Canada Immigration, now called Canada Immigration, Refugees and Citizenship, has undergone a significant transformation in approach under the Trudeau regime. Gone is the largely secretive, even hostile approach undertaken by immigration officials in their case work, replaced by communication and, yes, even kindness.
Under former prime minister Stephen Harper, it was simply not possible to have a conversation with a government official on a file or to expect any kind of back-and-forth discussion with a common aim of getting it right, whatever right meant. Living in apparent fear of reprimand and/or loss of promotion — or possibly washroom privileges — immigration officers appeared to be motivated by one, interminable goal: Go fast! Speed of processing and a distrust of lawyers and other counsel propelled the bureaucrats forward to render decisions and close files.
When the dust cleared from these hastily made decisions, many families, wrongly refused, lay in its wake. It was a period of injustice and of much litigation.
Things appear to have changed. My most recent encounter with an immigration officer is proof of a thaw in the cold war of immigration practice. My client in this particular case was typical of so many people striving for a better life in Canada. She had come to Canada alone, some 12 years before, and then she had stayed. The country of her birth was desperately poor and offered few opportunities and little hope. Once in Canada, she began working, without a work permit, as soon as she arrived. The jobs were mostly back-breaking manual labour, including child care, cleaning and factory work, but she persevered and supported herself. Then she met a man, with whom she had a baby. He did not marry her and disappeared from her life shortly after the baby was born. She became a single mom, with no health benefits such as OHIP and no employment insurance payments. When she took time off work to be with her baby, she had no income. She developed a large community of friends in the community and relied on babysitters to care for her child while she was at work. Every scrap of money she could save from her back-breaking work went to her baby’s needs or back home for her parents and siblings. Arriving home from work, after putting her baby to bed, she would collapse, exhausted — until it was time to get up to feed or change her child.
When her baby became school aged, she began showing signs of autism. She could not sit still or learn to read and became more than a handful. With the diagnosis of autism finally in hand, she accessed every available treatment possible at school and outside school. Autism is not curable — yet — but it can be treated. Her daughter was receiving the best treatment possible by the best specialists possible.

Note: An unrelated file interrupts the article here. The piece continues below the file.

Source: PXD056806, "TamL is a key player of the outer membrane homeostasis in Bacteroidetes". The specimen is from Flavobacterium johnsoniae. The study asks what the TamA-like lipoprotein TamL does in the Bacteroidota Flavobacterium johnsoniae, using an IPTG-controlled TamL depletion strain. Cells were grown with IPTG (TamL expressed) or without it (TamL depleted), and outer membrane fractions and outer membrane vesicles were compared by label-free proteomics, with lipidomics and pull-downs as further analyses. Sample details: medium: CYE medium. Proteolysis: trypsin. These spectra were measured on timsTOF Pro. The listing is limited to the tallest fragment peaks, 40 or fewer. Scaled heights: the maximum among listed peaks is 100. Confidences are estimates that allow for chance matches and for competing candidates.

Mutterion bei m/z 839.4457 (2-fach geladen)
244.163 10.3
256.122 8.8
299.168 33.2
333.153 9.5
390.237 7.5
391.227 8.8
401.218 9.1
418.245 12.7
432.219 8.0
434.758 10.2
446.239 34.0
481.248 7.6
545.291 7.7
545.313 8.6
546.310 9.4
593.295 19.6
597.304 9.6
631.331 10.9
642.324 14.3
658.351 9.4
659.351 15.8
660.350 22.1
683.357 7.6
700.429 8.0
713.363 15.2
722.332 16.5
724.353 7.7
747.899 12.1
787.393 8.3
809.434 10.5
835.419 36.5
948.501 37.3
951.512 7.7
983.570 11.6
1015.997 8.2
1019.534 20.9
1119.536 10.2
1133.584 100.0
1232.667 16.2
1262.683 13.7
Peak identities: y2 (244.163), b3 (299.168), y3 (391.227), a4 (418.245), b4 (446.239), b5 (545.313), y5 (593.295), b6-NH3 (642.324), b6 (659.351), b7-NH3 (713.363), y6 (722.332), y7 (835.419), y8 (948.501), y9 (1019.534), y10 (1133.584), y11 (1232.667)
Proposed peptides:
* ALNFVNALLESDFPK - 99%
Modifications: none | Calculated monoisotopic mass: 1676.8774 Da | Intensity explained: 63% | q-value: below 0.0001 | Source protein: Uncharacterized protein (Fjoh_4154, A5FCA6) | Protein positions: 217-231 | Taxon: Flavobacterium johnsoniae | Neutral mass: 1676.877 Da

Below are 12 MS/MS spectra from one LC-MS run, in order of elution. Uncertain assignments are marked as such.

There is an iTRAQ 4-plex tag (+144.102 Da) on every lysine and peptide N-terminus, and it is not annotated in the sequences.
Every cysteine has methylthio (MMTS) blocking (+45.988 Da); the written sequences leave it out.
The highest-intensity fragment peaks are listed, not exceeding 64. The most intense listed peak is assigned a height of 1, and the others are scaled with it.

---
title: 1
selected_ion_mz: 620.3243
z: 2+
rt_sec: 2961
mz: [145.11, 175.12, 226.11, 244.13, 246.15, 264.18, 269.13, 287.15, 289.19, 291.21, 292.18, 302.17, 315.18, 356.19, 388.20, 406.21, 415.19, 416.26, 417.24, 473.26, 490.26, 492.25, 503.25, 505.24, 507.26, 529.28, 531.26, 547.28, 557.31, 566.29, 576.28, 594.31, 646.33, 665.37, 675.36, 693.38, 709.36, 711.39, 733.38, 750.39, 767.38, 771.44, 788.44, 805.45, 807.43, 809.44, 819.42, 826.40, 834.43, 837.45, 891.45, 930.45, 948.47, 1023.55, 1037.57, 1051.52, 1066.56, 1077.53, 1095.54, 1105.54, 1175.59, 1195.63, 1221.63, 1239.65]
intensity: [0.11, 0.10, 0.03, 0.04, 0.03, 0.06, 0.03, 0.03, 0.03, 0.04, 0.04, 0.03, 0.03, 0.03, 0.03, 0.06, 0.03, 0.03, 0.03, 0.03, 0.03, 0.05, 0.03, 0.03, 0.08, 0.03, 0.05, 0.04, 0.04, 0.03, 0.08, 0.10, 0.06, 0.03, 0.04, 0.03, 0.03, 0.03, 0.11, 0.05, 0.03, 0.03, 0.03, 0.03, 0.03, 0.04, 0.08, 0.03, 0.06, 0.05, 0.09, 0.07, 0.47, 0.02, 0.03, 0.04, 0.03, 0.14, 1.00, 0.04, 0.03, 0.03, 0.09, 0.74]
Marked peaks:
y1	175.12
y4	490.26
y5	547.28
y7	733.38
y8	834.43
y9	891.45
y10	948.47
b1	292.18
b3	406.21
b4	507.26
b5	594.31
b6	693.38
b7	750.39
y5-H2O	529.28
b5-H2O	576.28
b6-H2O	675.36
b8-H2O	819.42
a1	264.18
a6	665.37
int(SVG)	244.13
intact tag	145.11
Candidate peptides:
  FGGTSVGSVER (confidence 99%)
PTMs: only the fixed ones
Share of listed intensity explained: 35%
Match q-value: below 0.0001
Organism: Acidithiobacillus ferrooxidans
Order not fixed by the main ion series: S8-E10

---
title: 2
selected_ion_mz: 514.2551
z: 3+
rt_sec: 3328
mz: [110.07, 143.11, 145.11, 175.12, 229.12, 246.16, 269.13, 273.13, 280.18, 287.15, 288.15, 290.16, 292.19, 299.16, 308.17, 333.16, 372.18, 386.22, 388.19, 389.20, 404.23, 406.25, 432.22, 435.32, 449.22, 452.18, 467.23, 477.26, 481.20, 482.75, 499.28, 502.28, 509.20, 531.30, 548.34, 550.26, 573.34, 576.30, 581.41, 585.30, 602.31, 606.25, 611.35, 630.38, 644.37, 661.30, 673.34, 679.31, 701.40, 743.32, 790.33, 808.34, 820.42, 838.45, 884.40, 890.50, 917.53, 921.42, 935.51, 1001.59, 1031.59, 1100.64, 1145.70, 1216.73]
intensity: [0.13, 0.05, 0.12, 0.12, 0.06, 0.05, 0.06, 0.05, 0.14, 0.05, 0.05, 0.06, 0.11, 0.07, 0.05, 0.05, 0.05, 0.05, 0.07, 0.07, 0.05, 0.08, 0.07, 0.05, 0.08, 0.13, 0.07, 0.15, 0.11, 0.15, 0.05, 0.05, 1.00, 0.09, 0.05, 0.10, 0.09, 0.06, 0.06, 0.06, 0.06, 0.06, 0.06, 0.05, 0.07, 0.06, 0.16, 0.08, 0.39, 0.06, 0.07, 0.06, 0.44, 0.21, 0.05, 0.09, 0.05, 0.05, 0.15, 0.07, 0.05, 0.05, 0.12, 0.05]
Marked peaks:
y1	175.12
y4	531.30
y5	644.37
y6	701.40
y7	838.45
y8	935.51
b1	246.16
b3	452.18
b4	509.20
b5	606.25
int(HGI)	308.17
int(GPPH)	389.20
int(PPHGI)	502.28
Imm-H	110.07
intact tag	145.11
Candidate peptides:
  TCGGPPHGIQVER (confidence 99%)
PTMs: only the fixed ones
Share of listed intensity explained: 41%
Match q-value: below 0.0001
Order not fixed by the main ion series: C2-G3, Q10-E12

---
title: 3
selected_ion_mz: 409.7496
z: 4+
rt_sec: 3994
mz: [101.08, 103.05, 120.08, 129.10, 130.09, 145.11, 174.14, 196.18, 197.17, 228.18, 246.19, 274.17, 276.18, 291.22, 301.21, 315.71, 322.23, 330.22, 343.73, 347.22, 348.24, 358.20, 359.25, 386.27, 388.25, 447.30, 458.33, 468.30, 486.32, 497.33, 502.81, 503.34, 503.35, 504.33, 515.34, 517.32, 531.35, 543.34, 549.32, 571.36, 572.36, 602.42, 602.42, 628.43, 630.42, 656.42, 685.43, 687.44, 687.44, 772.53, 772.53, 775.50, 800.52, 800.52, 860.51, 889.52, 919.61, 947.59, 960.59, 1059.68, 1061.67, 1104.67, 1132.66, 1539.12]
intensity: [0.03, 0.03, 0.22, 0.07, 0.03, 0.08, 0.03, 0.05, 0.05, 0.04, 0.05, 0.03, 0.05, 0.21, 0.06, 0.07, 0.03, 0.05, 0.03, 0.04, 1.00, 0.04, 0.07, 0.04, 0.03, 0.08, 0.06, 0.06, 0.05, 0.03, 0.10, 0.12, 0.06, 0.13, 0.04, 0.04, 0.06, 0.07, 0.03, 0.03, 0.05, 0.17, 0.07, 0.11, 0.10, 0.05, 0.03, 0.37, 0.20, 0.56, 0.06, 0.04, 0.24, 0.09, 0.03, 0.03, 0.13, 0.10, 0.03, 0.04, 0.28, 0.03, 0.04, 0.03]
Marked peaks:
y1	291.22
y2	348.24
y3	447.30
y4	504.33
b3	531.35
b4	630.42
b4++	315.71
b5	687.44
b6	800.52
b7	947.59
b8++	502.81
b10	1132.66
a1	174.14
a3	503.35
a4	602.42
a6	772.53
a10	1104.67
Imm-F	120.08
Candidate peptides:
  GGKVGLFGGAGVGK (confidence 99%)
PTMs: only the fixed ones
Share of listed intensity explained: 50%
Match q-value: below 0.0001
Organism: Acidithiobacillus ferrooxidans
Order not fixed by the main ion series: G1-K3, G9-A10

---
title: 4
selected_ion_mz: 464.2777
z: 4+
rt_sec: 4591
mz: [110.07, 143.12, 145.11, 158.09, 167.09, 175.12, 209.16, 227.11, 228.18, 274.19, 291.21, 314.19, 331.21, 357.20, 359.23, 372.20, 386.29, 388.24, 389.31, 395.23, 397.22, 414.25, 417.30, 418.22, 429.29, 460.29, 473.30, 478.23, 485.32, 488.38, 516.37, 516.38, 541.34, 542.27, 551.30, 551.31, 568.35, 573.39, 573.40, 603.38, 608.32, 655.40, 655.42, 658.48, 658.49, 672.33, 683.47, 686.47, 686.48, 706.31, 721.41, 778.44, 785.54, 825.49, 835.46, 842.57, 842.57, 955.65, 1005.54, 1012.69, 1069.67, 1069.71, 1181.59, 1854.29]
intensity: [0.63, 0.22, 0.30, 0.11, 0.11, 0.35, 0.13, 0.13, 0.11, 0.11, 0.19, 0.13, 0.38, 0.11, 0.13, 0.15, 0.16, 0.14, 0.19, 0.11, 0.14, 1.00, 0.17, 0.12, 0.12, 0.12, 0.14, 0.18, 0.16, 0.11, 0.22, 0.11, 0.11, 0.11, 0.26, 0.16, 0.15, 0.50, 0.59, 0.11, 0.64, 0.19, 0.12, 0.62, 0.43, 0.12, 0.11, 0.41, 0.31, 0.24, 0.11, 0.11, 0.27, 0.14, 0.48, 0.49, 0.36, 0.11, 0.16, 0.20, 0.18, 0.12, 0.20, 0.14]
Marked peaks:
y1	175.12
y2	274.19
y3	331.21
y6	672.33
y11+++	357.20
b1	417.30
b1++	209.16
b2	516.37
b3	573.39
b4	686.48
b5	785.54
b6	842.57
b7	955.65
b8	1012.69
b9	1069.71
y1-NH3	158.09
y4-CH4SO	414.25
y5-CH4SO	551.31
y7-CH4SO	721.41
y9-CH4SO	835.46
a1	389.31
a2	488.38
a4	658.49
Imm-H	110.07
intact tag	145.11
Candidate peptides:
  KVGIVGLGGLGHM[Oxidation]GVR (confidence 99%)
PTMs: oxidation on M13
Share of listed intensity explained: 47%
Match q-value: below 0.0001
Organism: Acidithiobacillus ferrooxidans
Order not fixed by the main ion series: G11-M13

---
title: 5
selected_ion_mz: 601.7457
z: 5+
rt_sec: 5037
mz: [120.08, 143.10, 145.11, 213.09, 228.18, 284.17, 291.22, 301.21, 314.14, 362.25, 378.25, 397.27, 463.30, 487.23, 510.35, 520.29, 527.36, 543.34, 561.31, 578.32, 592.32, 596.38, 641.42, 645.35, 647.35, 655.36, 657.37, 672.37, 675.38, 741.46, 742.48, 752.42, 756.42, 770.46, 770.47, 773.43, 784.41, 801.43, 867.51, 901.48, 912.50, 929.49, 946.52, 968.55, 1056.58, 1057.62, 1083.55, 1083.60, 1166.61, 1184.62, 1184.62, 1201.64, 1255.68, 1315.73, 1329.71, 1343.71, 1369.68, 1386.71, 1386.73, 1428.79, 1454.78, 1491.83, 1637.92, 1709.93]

Still without status in Canada, my client came to me and we filed a humanitarian application. With the application, we filed a letter from a doctor in her home country attesting to the absence of any treatment for autism in that country. Given this evidence, this child’s best interests clearly favoured remaining in Canada — so, too, did her mother’s.
The kiss of death arrived in late September, when the immigration officer on the file wrote saying she had undertaken her own research and discovered that the country in question did have some programs available for children with autism. She included an email from an official in the country confirming that it even had a class for children with autism. The doctor on whom we relied appeared to be wrong. Did we wish to comment before a decision was rendered, asked the immigration officer?
What to do?
The good news was that the immigration officer contacted us and gave us a chance to comment. That alone was new and gave us hope. Under Harper, we were never given such chances.
We began our investigations and, as luck would have it, located a PhD student who had just returned to Canada from the country in question who had conducted interviews and research there on his doctoral thesis: the availability of autism therapy in that country! Did Was there therapy for autism in the country, we asked? No, he answered, absolutely not. What about the class for autistic kids? It is a holding pen, used by teachers to keep children with autism from disrupting the main class, he said. They are taught nothing there. It is a prison cell, he said, and confirmed that he had visited it. We prepared an affidavit for him to sign and sent that with a paper he had written to the immigration officer. We were met with silence for many months. On the last working day before Christmas, I sent a one-line request to the officer by fax. It is Christmas, I said in the fax; any news for us? The next day, we received the response — my client was approved! Merry Christmas.
It was a Merry Christmas indeed, thanks to the kindness and fairness of an immigration officer and the new openness of Immigration Canada.